Dream, Girl celebrates diversity in self-employment

Sunday morning is for documentaries, in my point of view. It’s a perfect time to recharge my commitment to the week ahead. The goal is always to find a film that will teach, inspire and entertain.

Success this Sunday with Dream, Girl, which you can watch here.

Lots of important lessons and encouragement in this work, mostly that entrepreneurs learn pivotal knowledge by doing. It’s impossible to know everything in advance so for we need to give up perfectionistic ideas and make the path by walking (to paraphrase education writer Myles Horton).

Women, and particularly women of colour, are under-represented in founding businesses. We have the ideas and the capability to claim those spaces. Documentaries like Dream, Girl remind and encourage us.

Chilling story of immigration + abuse

We hear the words “undocumented” or “illegal” immigrants tossed around a lot these days in the media. A recent story from Pacific Standard shares the chilling reality of one immigrated European woman who suffered years of domestic abuse while an American spouse’s threats hung over her.

You can read the disturbing story here. It’s striking how easily this could happen. The ending comments remind us of the utter vulnerability of women in this situation.

How we’re doing at belonging: meh

It seems surprising — and yet it doesn’t — that BC’s Lower Mainland residents are meh at belonging. Given the warm climate and Lotus Land rep, you’d think we’d be nothing but kind and inclusive to each other, scoring high at creating a sense of belonging. Unfortunately, we aren’t there yet and have some work to do.

A March 2018 report from My Health My Community shows the results of a 2013-2014 survey of more than 33,000 of us about our sense of belonging. The research focused on 1) a perception of community belonging, and 2) how many of us have a reasonable number of people to confide in. In this study, four or more people to tell your problems to or call when you really need help is a primary indicator of belonging.

Surprise 1: newcomers with five years or less in Canada were as likely as Canadian-born to report a strong sense of belonging and 4+ people to confide in. This is truly impressive. Newcomers arrive in the Lower Mainland facing multiple barriers and obstacles, often with only a limited number of contacts. Yet they report belonging and friendship. (Maybe newcomers should be teaching the rest of us about networking.)

Surprise 2: Sense of belonging among seniors also shows the highest numbers and seems to increase incrementally with age. Close to 80% of 70-year-old respondents reported a sense of belonging. Compare that with 44% of 19 to 29 year-olds. Age matters.

And, less of a surprise, but still: People who’ve lived in their homes for 13 or more years also experience a strong sense of belonging and they are 2.5 times more likely than those who’ve lived in the community 2 years or less.

The bad news: 43% of us throughout the Lower Mainland report low or very low sense of belonging. Almost half have 1 – 3 people to confide in; a quarter of us have 4 – 6 people to confide in and one in five has 7 people to confide in.

Over the past two decades, the price of real estate and the job market have driven Lower Mainland residents to move away; the belonging survey shows the implications. When friends move to the Okanagan or to Toronto or elsewhere, that easy confiding ability undergoes strain.  Sure, you can Skype or visit, but gradually the bonds break apart and new friendships have to be made.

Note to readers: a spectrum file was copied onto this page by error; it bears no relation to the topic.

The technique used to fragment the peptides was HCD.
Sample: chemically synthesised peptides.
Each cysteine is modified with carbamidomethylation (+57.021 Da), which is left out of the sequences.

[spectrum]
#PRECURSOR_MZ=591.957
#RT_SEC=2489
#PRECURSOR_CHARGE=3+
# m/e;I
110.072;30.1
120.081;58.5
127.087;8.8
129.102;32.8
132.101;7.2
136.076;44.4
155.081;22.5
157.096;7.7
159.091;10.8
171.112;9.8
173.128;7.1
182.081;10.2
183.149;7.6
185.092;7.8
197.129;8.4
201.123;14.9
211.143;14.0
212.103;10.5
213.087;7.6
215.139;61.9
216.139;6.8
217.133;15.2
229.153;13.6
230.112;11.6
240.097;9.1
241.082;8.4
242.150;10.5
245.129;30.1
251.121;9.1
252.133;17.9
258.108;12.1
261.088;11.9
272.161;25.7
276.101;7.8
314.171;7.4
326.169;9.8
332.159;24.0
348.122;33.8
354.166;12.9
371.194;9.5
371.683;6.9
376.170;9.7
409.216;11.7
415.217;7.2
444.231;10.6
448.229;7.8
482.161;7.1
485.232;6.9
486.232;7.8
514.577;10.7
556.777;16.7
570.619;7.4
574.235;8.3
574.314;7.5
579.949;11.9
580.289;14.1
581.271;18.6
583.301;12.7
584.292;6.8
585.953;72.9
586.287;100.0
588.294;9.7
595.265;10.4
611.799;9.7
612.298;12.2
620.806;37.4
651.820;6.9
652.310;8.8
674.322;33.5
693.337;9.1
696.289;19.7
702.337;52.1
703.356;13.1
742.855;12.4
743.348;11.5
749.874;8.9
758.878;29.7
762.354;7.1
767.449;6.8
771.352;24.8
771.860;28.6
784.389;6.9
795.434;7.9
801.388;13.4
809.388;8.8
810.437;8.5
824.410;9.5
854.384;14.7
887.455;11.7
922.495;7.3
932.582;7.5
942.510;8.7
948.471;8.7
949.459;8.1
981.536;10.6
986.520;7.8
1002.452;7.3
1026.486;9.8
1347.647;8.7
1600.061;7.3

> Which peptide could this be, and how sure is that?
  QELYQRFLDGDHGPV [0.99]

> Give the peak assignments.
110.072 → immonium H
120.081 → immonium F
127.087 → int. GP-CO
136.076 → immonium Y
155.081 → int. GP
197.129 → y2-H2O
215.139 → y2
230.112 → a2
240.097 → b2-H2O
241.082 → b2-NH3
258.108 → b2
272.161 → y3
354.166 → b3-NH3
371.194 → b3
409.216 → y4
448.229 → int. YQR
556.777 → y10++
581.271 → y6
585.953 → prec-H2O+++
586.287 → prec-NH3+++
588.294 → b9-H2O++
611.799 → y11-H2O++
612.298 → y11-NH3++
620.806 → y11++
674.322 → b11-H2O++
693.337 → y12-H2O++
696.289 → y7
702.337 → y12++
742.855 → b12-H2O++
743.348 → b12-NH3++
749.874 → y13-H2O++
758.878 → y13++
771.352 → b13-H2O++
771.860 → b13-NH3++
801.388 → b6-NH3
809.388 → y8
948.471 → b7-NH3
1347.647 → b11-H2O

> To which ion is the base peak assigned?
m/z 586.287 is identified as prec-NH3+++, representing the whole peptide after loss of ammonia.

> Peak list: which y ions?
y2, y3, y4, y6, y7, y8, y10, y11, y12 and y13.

Each time a friend moves away, you feel the loss and wonder about making a new investment in someone new. Will he/she soon be off to more affordable locales? We know we have to be positive but the situation does wear on folks and you can see it in the results of the survey.

Recent immigrants model the resilience the rest of us need. They experience belonging and friendship in ways that keep them healthy and optimistic.

Similarly, Stanley Q. Woodvine models compassionate concern for homeless Vancouverites who appear to be sleeping but may be in medical distress. You can read his respectful approach to waking people here.

How we experience belonging is more than a state of mind. It incorporates our access to friendships and how safe we feel in our neighborhoods.





Refugee scientist belongs in his lab

Amir Toma has lived in Canada for more than 2 years but didn’t get a strong sense of belonging until he got settled into work that used his professional skills.

Toma (not his real name) works in a commercial lab in the Metro Vancouver area in an alternative career related to his pre-arrival profession. He was hired into his current organization about a year ago.

Amir naturally misses his family, friends and culture tremendously; his immediate family remains in the Middle East until he is able to sponsor their immigration. At the same time, he has other relatives in the Lower Mainland with whom he can socialize and speak in his first language.

Even so, he feels more comfortable and a stronger sense of belonging at his highly-multicultural workplace. Working with other science professionals from around the world, including Asia, Europe and North America, gave him a surge of belonging. The job that began several months ago gave him a boost of confidence that is helping him to integrate.

“I feel like I am useful in this country so my belonging sense increases,” Amir said in a recent interview.